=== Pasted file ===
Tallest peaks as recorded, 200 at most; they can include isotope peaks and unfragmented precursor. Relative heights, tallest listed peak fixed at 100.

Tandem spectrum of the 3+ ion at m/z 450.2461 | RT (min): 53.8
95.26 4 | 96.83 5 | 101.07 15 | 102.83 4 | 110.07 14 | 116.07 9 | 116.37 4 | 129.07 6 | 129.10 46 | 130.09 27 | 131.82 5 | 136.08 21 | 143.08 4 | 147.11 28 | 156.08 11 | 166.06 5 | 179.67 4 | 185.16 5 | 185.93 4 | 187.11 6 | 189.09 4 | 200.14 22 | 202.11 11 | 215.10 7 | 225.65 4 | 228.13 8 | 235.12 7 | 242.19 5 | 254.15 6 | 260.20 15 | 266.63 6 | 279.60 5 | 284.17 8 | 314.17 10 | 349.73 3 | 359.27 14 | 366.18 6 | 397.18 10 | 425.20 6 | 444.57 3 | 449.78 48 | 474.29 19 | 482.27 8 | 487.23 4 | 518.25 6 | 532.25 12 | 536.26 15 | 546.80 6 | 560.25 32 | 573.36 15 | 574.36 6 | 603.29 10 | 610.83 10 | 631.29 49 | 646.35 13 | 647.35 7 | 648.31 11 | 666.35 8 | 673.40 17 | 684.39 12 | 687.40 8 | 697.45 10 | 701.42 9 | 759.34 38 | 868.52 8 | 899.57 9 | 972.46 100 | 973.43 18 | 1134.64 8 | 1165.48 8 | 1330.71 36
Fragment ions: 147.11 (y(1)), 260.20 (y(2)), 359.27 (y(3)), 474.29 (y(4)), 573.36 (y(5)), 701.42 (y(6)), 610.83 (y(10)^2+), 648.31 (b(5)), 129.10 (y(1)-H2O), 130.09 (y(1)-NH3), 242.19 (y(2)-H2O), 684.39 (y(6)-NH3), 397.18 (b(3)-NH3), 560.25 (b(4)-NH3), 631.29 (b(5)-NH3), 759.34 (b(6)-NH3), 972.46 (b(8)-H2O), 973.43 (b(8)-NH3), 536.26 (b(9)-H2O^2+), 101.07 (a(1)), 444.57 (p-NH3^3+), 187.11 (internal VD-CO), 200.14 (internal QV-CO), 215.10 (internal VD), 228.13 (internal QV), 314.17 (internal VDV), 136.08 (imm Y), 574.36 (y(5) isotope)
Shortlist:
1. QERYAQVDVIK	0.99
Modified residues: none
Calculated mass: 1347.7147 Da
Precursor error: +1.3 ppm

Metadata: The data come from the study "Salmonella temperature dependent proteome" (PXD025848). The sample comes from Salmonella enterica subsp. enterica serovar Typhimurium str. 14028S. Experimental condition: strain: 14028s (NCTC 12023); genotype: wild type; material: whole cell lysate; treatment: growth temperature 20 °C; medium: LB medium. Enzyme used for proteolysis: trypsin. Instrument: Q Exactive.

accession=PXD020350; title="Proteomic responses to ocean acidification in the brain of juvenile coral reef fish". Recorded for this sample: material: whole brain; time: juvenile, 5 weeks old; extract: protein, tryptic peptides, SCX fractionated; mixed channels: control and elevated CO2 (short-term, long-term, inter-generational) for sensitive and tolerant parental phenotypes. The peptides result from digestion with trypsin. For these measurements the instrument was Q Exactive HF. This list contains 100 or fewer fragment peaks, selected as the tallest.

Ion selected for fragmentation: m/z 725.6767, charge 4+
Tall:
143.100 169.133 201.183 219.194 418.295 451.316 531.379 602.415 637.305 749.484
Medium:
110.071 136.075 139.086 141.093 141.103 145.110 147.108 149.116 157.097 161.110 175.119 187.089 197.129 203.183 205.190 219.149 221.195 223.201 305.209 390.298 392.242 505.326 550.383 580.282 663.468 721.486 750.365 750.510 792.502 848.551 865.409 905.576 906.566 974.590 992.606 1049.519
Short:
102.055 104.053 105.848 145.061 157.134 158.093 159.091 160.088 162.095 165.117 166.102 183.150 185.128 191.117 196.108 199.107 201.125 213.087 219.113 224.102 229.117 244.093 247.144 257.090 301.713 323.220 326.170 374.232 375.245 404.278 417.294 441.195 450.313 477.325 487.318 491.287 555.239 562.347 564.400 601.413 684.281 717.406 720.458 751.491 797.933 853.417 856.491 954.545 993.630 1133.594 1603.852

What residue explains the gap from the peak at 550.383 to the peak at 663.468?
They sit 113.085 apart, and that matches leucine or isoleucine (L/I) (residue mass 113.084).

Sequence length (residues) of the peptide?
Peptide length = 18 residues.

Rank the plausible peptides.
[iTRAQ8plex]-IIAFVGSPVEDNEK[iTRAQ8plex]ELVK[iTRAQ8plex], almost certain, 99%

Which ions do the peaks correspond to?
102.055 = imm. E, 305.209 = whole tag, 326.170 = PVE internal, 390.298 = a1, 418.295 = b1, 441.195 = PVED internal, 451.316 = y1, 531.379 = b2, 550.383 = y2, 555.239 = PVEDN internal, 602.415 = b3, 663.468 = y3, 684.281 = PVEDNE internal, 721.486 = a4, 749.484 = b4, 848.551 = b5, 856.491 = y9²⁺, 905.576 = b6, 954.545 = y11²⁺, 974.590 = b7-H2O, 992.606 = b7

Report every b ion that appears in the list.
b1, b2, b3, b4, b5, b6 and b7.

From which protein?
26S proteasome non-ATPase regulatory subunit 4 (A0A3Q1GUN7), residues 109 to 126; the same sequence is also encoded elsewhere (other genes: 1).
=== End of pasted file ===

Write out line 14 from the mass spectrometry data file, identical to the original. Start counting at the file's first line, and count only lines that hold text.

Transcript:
143.100 169.133 201.183 219.194 418.295 451.316 531.379 602.415 637.305 749.484